Provide your hamster with water and feed it watery fruits and vegetables, such as lettuce and cucumber, to help it rehydrate. Again, you must act fast to prevent irreversible organ damage.
Temperatures above 75 degrees cause the blood to thicken, preventing air from circulating the organs. Once this happens, it doesn’t take long for organ failure to occur, killing the hamster.
When temperatures reach around 75 to 80 degrees Fahrenheit, hamsters become stressed. Stress is a serious problem for hamsters because it worsens existing health conditions.
That’s because stress precipitates disease-causing bacteria, triggering illnesses such as Tyzzer’s disease. It also causes mental health issues, leading to unwanted behaviors like bar biting and monkey barring.
How Do I Know If My Hamster Is Too Hot?
You’ll know if your hamster is too hot because it’ll look and behave differently to normal, becoming noticeable sick in a short space of time. For starters, your hamster will feel physically warm to the touch. It may also remain in its burrows for longer where it’s cooler.
Other hamster overheating symptoms include:
- Panting or quicker-than-normal breathing
- Slobbering or wetness around the nose and mouth
- A bright red tongue
- Lethargy and weakness
- Difficulty walking
- Wet, greasy coat
- Weight loss
- A constant thirst that doesn’t seem to get quenched
You may also notice that your hamster suddenly develops white teeth. Diarrhea is also a common side effect, which, as mentioned, also leads to dehydration.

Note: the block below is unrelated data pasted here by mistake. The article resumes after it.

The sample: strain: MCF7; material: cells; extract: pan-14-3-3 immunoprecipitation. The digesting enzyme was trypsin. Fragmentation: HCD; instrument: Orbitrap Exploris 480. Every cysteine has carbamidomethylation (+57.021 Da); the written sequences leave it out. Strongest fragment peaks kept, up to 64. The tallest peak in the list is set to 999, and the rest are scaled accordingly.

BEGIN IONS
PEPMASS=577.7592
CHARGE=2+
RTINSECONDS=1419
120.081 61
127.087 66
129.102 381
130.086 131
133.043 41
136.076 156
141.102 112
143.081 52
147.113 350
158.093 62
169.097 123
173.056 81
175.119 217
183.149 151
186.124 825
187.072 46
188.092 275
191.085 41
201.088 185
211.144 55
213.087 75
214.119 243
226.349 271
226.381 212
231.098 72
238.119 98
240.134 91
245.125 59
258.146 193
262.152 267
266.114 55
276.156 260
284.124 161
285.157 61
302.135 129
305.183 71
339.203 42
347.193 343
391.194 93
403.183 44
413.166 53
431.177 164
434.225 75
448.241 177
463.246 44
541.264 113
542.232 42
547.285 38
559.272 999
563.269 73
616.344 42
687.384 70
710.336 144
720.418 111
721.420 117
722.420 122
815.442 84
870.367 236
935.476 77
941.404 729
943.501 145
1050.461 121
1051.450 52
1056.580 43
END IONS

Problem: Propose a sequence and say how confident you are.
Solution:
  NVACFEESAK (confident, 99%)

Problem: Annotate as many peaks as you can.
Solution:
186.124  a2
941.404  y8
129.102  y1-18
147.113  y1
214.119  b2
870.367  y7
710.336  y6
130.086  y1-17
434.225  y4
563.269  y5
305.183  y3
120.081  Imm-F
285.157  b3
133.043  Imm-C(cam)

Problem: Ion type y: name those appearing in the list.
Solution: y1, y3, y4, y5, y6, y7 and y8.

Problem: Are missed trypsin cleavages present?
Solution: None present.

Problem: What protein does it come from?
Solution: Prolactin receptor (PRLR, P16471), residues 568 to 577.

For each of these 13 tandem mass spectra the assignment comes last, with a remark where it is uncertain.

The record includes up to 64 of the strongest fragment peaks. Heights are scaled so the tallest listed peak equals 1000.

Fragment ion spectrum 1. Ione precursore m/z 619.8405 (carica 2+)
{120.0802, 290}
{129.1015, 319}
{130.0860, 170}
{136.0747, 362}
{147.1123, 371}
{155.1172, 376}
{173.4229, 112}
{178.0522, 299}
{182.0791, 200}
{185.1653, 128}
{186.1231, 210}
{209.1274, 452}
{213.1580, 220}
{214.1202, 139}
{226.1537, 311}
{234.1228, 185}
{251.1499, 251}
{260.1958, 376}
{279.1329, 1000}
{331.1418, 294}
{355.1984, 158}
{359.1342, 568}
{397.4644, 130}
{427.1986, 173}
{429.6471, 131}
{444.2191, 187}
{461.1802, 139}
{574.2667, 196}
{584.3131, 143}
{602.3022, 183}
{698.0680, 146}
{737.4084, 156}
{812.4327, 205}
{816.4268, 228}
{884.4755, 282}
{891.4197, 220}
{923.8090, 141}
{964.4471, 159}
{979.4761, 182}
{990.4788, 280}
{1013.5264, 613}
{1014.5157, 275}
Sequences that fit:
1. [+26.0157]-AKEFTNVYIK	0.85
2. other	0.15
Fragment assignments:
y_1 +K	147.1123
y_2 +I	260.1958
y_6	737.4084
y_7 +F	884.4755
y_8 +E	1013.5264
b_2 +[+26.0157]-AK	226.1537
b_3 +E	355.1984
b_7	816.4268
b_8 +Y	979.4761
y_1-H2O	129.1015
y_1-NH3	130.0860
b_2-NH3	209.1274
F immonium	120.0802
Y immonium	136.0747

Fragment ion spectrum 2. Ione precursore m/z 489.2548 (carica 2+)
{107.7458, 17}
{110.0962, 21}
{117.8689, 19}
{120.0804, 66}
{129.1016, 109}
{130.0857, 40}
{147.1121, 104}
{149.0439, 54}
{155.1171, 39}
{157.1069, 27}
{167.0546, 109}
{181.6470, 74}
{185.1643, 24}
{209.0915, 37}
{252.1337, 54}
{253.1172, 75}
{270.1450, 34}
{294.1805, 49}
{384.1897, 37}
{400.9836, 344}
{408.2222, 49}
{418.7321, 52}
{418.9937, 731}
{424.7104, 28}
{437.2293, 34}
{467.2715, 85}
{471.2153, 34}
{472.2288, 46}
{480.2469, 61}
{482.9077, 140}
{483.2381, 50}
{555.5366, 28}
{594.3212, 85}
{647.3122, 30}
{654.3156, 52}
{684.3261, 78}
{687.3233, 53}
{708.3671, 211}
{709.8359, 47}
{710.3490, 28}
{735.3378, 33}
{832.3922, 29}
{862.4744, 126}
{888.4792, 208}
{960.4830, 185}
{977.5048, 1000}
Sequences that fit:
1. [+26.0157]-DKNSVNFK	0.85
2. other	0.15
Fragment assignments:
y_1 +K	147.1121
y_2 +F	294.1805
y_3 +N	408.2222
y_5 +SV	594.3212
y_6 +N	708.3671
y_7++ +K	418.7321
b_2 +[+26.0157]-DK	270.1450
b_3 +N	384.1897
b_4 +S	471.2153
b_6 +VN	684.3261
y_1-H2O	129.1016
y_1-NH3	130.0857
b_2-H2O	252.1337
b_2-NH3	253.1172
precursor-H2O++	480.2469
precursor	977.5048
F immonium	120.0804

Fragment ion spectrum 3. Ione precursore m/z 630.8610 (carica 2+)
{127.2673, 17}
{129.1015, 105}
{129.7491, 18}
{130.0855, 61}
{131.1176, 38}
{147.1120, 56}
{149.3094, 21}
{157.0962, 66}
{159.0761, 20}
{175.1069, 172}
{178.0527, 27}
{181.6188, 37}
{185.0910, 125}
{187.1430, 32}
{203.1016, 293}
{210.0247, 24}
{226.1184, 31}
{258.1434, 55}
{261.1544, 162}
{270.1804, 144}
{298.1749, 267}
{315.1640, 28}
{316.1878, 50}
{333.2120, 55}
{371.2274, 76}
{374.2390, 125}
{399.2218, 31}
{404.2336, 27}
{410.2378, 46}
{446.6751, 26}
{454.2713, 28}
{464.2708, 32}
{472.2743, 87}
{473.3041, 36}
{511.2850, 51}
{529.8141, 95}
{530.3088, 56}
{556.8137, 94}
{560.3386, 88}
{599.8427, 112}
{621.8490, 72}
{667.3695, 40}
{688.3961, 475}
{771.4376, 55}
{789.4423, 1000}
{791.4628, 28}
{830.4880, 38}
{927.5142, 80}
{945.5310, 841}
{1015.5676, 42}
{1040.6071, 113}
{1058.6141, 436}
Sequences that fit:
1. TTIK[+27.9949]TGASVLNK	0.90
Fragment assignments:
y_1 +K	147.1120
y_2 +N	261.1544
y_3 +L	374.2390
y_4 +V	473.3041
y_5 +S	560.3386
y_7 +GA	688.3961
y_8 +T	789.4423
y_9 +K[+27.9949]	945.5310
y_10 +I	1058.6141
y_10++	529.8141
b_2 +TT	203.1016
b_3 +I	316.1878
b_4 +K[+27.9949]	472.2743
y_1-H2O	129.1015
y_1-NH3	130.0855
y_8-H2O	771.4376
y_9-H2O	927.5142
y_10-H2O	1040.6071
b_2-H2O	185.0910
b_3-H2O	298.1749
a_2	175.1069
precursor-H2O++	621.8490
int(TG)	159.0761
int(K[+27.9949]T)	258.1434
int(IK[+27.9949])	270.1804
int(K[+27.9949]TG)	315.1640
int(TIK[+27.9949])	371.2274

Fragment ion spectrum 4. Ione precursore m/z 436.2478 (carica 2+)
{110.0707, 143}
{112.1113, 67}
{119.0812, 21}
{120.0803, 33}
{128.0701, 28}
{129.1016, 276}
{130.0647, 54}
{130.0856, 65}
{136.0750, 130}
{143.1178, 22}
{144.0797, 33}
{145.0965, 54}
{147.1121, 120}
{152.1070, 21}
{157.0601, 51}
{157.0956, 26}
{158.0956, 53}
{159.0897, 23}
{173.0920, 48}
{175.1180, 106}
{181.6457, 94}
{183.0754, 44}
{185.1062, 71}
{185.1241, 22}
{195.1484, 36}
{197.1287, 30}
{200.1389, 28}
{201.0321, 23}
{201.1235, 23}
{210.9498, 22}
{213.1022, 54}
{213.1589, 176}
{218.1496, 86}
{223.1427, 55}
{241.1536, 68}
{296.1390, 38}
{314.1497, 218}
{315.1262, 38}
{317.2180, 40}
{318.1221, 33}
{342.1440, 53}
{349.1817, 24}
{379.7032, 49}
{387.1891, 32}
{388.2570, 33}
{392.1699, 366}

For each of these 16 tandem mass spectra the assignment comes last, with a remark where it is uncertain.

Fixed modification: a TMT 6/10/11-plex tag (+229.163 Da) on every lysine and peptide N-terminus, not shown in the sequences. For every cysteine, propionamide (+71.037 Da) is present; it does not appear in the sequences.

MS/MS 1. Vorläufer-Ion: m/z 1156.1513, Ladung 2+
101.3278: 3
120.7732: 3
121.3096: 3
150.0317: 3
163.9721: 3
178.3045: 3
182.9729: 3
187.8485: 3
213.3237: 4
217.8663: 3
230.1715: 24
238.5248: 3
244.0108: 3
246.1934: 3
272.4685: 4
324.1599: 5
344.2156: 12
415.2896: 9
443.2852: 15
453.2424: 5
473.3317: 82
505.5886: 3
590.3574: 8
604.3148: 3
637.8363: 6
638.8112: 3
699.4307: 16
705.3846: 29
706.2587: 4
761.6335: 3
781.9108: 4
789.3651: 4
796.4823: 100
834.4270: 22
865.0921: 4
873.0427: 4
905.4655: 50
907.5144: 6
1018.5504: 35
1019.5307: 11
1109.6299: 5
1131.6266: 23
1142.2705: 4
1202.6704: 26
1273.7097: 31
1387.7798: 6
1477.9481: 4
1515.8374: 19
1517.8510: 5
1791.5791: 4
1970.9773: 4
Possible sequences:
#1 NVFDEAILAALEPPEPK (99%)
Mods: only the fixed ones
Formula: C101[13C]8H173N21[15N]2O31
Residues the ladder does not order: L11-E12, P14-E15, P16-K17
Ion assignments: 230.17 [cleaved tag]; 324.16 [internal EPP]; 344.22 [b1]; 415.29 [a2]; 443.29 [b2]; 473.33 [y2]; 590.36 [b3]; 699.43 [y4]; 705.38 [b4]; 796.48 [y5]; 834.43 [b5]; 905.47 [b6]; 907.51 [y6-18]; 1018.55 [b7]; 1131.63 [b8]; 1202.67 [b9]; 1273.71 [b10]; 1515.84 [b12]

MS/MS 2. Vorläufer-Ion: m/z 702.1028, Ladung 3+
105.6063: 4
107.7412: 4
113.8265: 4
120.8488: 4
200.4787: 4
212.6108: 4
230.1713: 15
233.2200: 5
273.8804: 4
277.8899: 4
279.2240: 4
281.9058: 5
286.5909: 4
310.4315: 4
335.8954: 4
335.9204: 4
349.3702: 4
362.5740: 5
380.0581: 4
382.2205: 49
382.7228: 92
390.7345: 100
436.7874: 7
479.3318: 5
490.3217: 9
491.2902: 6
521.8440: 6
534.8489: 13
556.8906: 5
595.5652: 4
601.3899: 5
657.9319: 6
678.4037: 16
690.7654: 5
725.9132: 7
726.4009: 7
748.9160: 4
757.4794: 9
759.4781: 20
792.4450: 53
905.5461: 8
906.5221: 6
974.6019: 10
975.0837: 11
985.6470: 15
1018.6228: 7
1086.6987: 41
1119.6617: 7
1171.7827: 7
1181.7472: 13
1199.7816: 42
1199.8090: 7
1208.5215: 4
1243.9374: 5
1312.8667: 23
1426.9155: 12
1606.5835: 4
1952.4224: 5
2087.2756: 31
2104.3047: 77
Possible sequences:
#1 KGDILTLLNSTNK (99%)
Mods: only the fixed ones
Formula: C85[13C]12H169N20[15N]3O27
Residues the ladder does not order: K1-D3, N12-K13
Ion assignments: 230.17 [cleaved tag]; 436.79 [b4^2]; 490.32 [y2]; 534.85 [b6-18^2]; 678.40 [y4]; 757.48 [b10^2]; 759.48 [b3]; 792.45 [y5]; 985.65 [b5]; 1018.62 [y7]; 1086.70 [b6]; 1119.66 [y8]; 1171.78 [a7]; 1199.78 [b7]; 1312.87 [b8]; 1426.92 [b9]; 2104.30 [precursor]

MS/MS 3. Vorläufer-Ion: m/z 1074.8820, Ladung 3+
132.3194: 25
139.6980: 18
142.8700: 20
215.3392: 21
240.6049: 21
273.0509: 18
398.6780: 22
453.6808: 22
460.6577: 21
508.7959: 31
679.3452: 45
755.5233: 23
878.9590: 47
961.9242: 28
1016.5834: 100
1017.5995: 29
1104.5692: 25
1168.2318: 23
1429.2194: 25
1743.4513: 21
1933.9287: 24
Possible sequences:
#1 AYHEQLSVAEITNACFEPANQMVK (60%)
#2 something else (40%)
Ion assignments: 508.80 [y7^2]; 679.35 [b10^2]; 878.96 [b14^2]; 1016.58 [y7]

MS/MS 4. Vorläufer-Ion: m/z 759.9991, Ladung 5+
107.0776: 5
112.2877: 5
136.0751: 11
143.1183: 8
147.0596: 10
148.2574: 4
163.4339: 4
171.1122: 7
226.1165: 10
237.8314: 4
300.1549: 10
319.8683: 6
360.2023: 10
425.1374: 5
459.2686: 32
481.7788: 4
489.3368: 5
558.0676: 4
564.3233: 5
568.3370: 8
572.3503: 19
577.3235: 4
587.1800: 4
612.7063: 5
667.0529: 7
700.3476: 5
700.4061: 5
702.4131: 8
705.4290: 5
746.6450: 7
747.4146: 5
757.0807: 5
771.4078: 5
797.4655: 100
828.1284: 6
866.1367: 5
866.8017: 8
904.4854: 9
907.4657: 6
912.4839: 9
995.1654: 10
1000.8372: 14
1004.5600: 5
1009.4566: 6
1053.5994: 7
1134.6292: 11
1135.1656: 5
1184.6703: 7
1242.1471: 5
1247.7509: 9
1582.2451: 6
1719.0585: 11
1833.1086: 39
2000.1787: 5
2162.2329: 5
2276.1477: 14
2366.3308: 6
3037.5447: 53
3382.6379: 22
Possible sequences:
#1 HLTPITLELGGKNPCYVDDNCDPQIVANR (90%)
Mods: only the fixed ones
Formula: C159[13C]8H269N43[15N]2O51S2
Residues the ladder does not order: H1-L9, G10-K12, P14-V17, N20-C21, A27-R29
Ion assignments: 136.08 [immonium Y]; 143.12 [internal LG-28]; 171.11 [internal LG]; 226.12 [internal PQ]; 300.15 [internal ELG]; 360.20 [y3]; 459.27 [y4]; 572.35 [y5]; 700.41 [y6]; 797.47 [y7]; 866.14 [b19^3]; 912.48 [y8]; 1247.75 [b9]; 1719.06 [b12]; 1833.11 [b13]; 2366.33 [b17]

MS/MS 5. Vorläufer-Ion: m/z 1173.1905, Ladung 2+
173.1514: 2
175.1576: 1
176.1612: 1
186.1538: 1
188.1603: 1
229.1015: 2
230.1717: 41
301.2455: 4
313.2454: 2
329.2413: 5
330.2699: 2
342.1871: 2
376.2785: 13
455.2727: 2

Hot hamsters will become agitated as they struggle to cope with the temperature. Even the tamest and temperate hamsters may bite their owners due to the stress from overheating.
Don’t attempt to handle your hamster until it cools down and can regulate its temperature.
How To Keep a Hamster Cool in Hot Weather
If your home becomes warmer than 75 degrees Fahrenheit, you’ll need to ensure your hamster stays cool.
You can use an air conditioning unit to bring the temperature down, but be sure to do this slowly. As we’ve explained, sudden temperature changes are dangerous and kill hamsters. However, as most homes don’t have air conditioning, manual help is required.
Monitor your hamster during the summer for any symptoms of heatstroke and follow these steps:
Move to a Cooler Spot
The first step is to move your hamster’s cage to the coolest room in the house. Walk through your house during the middle of the day to see where this is. However, you must ensure that the room you choose is quiet enough for your hamster to get enough sleep during the day.
Because heat rises, you’ll also want to place your hamster somewhere low down, such as a basement. A tiled room is another good spot, as it’s likely to be cooler than a room with carpets.
Another way to keep your hamster cool is to keep your hamster’s environment well ventilated. You can achieve this by opening windows or using a fan to circulate air around the room.
There are two things to bear in mind, though: